Boids: Simulating large flocksApril 20, 2011 AI
Boids are bird-like virtual robots capable of flying together in flocks. Inspired by the paper “Flocks, Herds, and Schools: A Distributed Behavioral Model” by Craig Reynolds, I implemented a fast boid simulator in 2006, simulating and rendering more than a thousand boids at real-time frame rates.
Each boid’s behaviour is governed by simple local rules. These are local in the sense that they control the speed and direction of each boid solely based on other boids in their local vicinity, without the help of some central leader or control system. The rules basically work together to get the boid to mimic the velocity and direction of nearby boids, while flying away from boids or other blocking objects that are too close by. In this implementation, each rule simply adds its own 3D acceleration vector as its desire to steer towards to or away from an influence. The following accelerations are calculated and summed for a number of closeby boids:
acc_avoid_boid = –direction_towards_boid / boid_distance
acc_prefer_boid_distance = direction_towards_boid * (1 – preferred_distance / boid_distance)
acc_match_boid_velocity = (other_boid_velocity – own_velocity) / sqrt(boid_distance)
A weighed average of these three acceleration is used to update the current velocity of each boid per frame. Varying the weights and the preferred_distance results in different tradeoffs between conflicting desires and thus different behaviour. Also note that weights for vertical components of any acceleration can be tweaked differently from their horizontal components to describe a preference for more horizontal or vertical flock.
These accelerations somewhat differ from the usual boid implementation. For example, acc_avoid_boid and acc_prefer_boid_distance both prefer to fly away from other boids that are too close. However, acc_avoid_boid is meant and tweaked to prevent accidental collisions, while the less weighty acc_prefer_boid_distance moves the boid to an ideal distance from other boids in a slower, more gentle way.
Furthermore, the acc_match_boid_velocity acceleration also contains an unusual relation to distance. This relation helps to prevent the closest boids to steer into each other, decreasing the chances accidental collisions will happen. Less obvious is the fact that it also helps to prevent recurrent oscillations in flock density and size. This is the result of the formula’s non-linearity and asymmetry, causing any oscillatory spring-like energy to dissipate quickly.
In a typical boid implementation, the rules (and their resulting accelerations) are applied for the N closest boids, N being a small fixed number typically between 3 and 10. In contrast, this simulation applies them for the closest and second closest boid, and for the closest boid farther away than the distance of the (first) closest boid times x, x being a tweakable parameter typically between 2.0 and 10.0. By considering the behaviour of this relatively distant third boid, seperate flocks are more likely to merge, creating larger and more stable flocks.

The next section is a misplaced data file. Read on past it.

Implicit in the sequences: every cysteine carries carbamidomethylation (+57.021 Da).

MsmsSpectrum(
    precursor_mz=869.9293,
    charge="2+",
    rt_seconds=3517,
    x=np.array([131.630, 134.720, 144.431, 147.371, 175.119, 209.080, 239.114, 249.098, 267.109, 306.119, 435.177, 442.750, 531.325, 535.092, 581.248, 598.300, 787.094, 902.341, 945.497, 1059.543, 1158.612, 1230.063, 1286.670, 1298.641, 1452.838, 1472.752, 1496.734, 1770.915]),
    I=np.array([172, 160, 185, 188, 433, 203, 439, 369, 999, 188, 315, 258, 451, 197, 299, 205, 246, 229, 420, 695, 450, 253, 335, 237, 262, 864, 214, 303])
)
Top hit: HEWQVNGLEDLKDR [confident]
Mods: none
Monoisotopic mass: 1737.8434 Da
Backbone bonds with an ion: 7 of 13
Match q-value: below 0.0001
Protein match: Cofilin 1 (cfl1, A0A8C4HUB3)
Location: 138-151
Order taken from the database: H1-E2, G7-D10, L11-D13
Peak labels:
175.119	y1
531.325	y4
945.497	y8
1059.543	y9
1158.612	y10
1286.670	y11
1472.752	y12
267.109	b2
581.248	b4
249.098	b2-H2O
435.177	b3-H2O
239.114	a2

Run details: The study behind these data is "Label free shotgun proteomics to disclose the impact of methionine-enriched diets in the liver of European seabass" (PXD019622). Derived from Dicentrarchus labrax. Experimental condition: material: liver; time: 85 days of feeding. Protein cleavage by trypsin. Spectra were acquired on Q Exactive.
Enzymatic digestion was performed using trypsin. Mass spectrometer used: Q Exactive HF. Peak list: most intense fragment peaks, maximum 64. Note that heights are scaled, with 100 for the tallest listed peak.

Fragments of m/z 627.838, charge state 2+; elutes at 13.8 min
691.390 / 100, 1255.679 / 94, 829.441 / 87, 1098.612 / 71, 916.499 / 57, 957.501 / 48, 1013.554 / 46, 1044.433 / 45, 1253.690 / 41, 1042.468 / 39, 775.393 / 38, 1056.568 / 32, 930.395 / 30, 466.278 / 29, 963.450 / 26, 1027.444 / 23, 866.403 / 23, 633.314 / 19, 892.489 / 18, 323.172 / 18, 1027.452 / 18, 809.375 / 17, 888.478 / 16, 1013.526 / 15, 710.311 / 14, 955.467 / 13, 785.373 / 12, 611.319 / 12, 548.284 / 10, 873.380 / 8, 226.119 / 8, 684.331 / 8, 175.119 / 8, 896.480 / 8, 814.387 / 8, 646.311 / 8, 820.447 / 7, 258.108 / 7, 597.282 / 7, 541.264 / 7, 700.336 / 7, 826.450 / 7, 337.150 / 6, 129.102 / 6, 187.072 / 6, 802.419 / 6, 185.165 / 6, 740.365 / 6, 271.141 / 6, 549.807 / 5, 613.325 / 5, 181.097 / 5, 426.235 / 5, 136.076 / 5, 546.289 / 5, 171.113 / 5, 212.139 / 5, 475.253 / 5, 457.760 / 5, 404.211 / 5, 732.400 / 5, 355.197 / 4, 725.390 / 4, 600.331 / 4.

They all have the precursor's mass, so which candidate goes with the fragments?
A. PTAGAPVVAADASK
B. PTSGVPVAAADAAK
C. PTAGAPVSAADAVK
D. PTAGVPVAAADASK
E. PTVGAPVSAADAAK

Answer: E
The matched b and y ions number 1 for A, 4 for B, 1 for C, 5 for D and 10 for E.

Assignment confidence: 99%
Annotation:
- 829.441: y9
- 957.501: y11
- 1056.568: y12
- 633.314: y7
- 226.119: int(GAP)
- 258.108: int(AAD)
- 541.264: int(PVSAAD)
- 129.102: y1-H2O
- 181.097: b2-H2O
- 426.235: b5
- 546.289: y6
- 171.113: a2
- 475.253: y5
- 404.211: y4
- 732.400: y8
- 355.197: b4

In addition to the boid – boid interactions, other influences are easily incorporated as additional accelerations:
acc_avoid_object = –direction_towards_object / object_distance
acc_avoid_predator = –direction_towards_predator / predator_distance
acc_prefer_horizontal_flight = –vertical_velocity
acc_prefer_height = [0 1 0] * (preferred_height – current_height)
Again, these accelerations can be weighed and added to the final acceleration.
The final acceleration is split into the three local axes: forward, sideward and upward. Each component is then clamped to its own specific range, which can be different in each of the three direction as can be expected for any non-omnidirectionally configured creature.
The clamped acceleration is integrated using simple forward Euler integration into the velocity vector. To support fast turning of the boids but prevent too sudden changes in speed, the new speed is smoothed by mixing in the speed from the previous frame, without affecting the new direction. Furthermore, the new velocity is scaled depending on its vertical component, simulating the approximate effect of gravity. Consequently, a boid will simply accelerate when doing down, and decelerate when going up. Lastly, the new velocity is clamped to a predefined range. The clamped velocity is then integrated into the new position.
The boid animation is driven by the current turning speed and vertical velocity, influencing the flapping frequency and tail direction. Updating the boid position and velocity, progressing the animation, and rendering the models is done every frame. But for efficiency reasons, each boid is only allowed to update its AI accelerations 10 times per second. This amortizes the cost of the boid AI over multiple frames while rendering smoothly animated models at higher rates.
To add variety to the flocks, three different types of boids are available in the simulator: sparrow-like boids (in green), gull-like boids (in red), and predator-like boids (in yellow). The sparrows manoeuvre quickly and prefer to stay very close to each other. The gulls fly more elegantly and more synchronized. The predators stalk nearby sparrows and gulls, dispersing their flocks. Together, the variety between species and their interactions result in mesmerizing flocks of ever changing sizes and formations. For further details, see the freely available source code for Windows, distributed under the GPL license.